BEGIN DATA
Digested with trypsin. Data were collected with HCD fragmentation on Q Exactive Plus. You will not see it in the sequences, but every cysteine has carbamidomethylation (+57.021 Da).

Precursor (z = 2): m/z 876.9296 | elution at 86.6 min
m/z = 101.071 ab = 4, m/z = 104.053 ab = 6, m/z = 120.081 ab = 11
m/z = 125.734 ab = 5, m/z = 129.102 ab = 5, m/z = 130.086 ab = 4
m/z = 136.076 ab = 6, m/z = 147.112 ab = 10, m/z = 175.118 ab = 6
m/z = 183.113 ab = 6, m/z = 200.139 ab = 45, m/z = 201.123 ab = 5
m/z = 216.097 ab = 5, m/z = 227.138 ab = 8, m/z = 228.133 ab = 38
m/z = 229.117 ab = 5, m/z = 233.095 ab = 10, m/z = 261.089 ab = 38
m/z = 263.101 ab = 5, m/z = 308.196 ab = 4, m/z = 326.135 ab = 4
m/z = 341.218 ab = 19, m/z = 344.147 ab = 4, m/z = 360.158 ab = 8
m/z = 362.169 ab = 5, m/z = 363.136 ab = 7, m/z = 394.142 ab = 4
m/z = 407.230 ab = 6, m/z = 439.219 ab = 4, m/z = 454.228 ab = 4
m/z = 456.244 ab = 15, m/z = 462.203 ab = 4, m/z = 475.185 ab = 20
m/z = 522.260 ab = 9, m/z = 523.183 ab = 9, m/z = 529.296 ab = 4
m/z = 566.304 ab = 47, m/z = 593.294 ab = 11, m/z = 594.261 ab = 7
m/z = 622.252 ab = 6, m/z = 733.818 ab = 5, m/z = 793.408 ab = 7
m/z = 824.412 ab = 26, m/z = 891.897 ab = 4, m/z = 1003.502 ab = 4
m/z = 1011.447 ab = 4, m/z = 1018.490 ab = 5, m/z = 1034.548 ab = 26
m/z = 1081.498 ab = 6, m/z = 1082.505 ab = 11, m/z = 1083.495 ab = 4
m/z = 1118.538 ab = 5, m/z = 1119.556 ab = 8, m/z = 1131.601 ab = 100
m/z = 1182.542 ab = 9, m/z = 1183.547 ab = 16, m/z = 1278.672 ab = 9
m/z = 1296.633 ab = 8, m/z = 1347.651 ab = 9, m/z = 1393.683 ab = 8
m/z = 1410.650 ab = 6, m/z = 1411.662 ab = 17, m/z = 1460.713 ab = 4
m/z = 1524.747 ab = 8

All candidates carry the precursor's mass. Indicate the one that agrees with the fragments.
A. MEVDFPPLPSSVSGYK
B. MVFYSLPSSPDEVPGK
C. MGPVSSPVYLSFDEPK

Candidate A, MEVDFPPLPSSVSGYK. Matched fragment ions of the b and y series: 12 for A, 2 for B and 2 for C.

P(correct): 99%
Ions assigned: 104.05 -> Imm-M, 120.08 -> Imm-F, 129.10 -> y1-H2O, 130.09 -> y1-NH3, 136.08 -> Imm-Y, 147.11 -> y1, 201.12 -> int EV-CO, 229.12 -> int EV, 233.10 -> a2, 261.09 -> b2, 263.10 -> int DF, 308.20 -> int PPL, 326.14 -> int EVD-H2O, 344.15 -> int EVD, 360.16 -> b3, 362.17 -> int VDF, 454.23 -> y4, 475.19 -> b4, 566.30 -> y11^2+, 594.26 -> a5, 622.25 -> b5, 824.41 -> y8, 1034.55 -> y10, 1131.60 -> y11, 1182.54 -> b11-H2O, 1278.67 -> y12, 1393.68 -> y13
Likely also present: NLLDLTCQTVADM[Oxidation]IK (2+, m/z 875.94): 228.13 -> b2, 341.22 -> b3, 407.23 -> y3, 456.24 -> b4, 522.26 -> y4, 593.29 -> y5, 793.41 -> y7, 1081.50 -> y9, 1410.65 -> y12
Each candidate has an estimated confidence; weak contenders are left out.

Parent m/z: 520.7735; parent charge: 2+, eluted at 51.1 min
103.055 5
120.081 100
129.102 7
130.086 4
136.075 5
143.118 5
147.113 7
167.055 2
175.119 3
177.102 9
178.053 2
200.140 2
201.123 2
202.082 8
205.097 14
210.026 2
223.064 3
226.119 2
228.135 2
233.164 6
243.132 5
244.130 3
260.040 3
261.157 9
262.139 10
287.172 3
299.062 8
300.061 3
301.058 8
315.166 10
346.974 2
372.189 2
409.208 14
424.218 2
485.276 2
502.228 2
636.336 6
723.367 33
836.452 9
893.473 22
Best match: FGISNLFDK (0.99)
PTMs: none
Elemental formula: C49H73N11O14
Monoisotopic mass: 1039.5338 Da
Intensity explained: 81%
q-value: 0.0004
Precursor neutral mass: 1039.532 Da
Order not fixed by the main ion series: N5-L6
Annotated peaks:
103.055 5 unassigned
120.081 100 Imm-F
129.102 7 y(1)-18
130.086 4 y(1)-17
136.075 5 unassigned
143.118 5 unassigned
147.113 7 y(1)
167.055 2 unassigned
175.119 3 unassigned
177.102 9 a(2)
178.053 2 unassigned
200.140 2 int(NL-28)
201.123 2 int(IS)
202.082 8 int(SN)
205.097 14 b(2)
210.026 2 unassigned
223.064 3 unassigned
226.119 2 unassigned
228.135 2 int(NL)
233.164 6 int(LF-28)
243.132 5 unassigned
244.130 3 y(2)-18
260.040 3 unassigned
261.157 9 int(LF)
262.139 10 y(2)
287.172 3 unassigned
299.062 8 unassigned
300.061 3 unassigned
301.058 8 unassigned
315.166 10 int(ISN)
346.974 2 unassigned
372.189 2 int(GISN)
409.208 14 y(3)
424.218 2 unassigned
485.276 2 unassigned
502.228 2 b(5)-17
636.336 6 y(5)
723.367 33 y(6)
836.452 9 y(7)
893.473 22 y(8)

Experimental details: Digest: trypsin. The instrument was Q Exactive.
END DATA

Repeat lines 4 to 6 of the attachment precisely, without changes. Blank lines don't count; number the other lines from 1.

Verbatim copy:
m/z = 125.734 ab = 5, m/z = 129.102 ab = 5, m/z = 130.086 ab = 4
m/z = 136.076 ab = 6, m/z = 147.112 ab = 10, m/z = 175.118 ab = 6
m/z = 183.113 ab = 6, m/z = 200.139 ab = 45, m/z = 201.123 ab = 5